President Elect Trump: What to Expect

Buenos Aires Herald. 11 de noviembre de 2016.

Around the world pundits are scrambling to explain the US election of 2016 and predict its consequences. Although many sources had placed higher odds on Hillary Clinton, Donald Trump´s victory was not completely unanticipated. Trump won because he carried several battleground states by low margins. As Hillary Clinton seems to have won the popular vote, Trump´s speculation during the campaign that the system is “rigged” now feels like a tremendous irony.

Inconsistency between the popular vote and the election result is not unheard of in US elections. Nor is it surprising that the Republican Party would sweep the results after eight years of Democratic administrations. What makes this election, and the soon-to-be presidency, different is the rhetoric and personality of Trump himself. The electoral outcome reflects the strength of non-university-educated and largely (but not exclusively) white Americans in rural and suburban areas. Trump was able to harness their anger and resentment at traditional and progressive elites. His supporters felt they have been disdained them at every turn, forsaken in favor of foreigners, immigrants, and racial minorities. Trump captured their anger with a message of empowerment, interlaced with racism and other ugly nationalist impulses that promise to “make American great again.” A fair assessment requires acknowledging that this nostalgic desire to bring back the past is rooted not only in base tribalism but also reflects the common human value of continuity of culture and community.

The longing for the good old days is linked to the changing role of the US in the world. Even as it remains the largest economy and the most powerful country, the days when the US constituted half of global GDP and was the undisputed superpower are gone. Trump’s campaign argued that US problems in navigating a multipolar world, ranging from the development of ISIS to competition from China, are entirely due to bad faith and/or poor negotiating skills. The campaign further argued that only a tough businessman like him can restore things back the way they should be.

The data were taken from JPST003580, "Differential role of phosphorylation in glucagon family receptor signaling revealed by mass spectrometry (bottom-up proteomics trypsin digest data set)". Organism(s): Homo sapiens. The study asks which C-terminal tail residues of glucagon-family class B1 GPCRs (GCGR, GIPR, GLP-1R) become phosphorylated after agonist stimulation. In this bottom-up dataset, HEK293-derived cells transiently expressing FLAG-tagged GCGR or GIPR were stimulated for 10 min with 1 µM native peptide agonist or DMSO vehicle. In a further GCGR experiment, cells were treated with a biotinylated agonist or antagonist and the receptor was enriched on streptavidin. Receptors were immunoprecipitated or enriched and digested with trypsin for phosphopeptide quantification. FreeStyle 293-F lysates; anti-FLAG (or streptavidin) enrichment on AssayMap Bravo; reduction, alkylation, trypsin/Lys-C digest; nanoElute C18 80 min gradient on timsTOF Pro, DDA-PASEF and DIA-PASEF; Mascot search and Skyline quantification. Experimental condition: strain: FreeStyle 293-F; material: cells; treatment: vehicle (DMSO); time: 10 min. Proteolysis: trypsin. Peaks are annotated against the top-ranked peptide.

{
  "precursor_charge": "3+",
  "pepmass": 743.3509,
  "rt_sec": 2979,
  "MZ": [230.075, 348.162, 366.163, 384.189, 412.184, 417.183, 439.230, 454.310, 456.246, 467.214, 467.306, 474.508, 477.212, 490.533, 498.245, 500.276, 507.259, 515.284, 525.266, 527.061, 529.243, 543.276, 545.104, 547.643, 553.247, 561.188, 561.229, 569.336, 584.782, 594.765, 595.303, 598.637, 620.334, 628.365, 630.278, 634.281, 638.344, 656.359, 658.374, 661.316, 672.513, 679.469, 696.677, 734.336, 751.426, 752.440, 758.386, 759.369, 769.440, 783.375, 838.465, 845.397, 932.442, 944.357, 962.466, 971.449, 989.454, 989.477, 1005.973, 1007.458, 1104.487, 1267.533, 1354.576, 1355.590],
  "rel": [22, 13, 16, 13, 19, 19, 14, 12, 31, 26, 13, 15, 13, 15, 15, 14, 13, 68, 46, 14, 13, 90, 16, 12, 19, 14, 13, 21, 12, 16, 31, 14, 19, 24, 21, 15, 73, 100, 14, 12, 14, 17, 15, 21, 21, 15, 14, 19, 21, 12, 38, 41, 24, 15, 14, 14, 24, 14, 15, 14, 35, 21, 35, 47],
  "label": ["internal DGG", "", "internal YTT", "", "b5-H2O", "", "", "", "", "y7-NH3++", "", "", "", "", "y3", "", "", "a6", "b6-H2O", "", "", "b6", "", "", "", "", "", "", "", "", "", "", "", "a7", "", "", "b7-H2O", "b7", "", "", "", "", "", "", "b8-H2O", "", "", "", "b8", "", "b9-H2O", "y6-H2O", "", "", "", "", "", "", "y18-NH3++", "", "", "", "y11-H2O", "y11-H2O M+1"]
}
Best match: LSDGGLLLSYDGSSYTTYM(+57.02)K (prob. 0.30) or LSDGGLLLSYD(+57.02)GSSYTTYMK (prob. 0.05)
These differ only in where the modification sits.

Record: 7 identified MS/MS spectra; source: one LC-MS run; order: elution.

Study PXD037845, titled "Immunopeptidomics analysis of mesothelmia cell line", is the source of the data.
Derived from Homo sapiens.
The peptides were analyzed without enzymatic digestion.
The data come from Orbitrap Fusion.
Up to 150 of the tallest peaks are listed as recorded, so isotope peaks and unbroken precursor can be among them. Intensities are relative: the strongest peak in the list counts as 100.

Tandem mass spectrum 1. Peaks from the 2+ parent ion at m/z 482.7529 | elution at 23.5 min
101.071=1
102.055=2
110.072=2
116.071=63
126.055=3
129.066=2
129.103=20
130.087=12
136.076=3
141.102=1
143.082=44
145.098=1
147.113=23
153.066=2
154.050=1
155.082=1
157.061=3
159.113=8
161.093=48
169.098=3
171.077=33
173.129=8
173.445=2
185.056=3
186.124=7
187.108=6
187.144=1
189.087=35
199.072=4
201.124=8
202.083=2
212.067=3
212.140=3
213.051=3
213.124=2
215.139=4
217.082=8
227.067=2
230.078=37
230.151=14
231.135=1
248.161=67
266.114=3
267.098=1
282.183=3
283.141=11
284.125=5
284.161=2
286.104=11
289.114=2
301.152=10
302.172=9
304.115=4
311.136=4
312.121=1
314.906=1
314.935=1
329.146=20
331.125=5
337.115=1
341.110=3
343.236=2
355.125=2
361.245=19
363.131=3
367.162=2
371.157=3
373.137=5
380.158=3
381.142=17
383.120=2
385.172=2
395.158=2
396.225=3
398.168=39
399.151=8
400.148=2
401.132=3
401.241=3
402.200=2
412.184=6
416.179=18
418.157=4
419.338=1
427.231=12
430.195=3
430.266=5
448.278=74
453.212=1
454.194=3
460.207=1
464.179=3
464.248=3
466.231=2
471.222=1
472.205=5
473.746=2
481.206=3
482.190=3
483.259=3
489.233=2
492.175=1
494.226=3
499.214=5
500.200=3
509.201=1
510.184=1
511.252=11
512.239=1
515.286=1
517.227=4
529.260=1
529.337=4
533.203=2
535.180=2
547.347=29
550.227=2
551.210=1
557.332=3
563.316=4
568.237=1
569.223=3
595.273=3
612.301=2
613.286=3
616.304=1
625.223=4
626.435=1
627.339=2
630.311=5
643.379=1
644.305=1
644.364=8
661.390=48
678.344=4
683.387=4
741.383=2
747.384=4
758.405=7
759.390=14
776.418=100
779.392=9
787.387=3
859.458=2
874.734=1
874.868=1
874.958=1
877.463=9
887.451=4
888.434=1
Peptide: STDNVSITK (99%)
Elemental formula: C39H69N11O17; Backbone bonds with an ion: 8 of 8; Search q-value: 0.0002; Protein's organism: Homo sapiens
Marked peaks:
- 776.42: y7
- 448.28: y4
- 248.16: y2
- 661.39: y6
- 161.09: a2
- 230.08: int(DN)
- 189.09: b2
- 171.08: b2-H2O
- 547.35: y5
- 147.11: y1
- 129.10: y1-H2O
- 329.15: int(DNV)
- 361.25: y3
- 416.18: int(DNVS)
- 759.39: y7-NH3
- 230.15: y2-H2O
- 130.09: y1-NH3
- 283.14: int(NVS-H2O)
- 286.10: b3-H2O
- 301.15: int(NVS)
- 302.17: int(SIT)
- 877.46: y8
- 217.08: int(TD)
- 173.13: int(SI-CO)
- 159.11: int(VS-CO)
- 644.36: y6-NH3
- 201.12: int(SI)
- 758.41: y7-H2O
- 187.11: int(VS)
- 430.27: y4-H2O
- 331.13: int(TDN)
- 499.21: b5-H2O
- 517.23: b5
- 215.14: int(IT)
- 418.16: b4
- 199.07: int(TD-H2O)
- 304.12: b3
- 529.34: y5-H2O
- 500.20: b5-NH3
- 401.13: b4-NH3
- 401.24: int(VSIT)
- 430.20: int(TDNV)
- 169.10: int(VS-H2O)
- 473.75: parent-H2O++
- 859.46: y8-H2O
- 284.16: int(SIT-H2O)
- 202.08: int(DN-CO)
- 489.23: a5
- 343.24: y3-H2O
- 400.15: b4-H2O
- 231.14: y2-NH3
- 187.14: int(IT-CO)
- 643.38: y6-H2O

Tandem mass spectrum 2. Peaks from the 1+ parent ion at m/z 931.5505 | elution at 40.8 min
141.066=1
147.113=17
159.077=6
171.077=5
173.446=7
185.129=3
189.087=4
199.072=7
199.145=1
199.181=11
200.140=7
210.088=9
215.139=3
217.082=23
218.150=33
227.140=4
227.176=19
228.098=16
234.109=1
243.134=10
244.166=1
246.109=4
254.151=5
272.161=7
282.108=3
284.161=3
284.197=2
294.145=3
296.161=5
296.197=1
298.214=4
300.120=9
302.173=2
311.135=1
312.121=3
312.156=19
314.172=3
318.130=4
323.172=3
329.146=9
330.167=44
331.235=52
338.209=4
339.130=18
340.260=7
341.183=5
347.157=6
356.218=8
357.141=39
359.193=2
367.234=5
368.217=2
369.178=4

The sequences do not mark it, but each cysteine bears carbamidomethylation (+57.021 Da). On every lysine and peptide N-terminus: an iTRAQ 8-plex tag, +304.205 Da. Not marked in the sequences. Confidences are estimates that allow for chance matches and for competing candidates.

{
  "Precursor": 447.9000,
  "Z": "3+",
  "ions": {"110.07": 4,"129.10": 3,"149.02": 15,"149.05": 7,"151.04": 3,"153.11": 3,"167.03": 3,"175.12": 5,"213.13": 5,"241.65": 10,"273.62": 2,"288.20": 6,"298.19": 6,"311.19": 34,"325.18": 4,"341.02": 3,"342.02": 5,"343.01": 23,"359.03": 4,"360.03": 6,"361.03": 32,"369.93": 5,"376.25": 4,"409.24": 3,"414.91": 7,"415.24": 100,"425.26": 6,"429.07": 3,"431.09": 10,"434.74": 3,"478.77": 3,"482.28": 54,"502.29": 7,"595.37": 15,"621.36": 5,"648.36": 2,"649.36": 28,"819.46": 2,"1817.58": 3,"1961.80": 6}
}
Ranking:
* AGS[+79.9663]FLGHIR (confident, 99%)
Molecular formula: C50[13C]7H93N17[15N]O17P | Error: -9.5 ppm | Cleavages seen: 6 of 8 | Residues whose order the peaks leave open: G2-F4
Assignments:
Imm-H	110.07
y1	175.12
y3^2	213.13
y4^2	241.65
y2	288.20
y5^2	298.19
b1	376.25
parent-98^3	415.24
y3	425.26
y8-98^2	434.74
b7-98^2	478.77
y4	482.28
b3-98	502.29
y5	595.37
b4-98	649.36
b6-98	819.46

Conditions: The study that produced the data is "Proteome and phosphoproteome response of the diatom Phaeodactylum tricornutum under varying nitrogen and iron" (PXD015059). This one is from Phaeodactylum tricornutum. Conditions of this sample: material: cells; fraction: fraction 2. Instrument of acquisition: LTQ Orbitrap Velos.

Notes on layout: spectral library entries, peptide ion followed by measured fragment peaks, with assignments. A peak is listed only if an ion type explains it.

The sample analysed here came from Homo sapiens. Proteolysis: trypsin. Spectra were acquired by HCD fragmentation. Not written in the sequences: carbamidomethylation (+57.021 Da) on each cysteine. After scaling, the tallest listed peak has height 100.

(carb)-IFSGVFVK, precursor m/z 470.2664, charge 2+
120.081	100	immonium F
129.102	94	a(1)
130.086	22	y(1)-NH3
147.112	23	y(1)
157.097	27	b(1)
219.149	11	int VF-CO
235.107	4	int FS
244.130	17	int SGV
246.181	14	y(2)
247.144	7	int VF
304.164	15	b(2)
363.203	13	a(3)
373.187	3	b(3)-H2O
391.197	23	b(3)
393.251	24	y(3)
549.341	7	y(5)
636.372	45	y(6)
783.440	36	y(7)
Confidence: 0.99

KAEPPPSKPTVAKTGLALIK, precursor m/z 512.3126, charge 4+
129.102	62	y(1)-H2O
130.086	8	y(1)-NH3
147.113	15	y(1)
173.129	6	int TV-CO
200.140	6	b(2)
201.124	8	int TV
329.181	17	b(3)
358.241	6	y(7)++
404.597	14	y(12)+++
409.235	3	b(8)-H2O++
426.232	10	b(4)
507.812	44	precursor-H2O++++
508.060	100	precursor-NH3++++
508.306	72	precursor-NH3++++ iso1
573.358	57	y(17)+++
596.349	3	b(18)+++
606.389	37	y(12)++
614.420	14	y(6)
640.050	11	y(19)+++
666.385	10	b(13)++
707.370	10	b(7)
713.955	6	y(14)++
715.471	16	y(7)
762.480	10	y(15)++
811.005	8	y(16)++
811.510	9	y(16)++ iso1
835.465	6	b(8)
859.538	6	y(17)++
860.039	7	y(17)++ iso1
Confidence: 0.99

Under President Trump the US will express a more nationalist identity and a more narrow view of its self-interest. But what can we expect in terms of particular areas of domestic and international policy? Will the US employ an unashamedly mercantilist and authoritarian style that will spread these dangerous isms across the globe? The second question is more important than the first, and the answer is that these dangers are very real but not inevitable. There are always choices.

Regarding the concrete policies, we can piece together some of his priorities from the campaign. Most presidents try to keep their promises. Trump may care less about doing so than most, but his supporters expect a big push to deport undocumented immigrants and repeal Obamacare. The judicial system and other constraints will limit but perhaps not completely halt these efforts. Trump voters also expect an economic plan geared toward them. This will likely involve big spending on infrastructure as well as protectionist tariffs.

Internationally, relations with China will be highly strained. Perhaps, improved relations with Russia could help clarify the limits of where that country will assert its influence. However, the probable result of a President Trump’s attempt to win “better deals” for the US internationally will be fewer deals. He will likely undo more agreements than he makes, starting with the recent ones on climate and no-proliferation in Iran. The NAFTA will be harder to get rid of, and Mexico will refuse to pay for Trump’s wall. Trump also has said he will reverse the policy of cooperation with Cuba unless that country implements democratizing political reforms. However, this seems especially difficult to pull off given the authoritarian tendencies of Mr. Trump himself, the contradictions with his proclamations against moral stands in foreign policy, and the opposition of business interests.

None of these policies is especially likely to restore past glory, and some would shake up the existing world order in unpredictable ways. The era of US-led liberal internationalism may well be over, but what will replace it is not clear.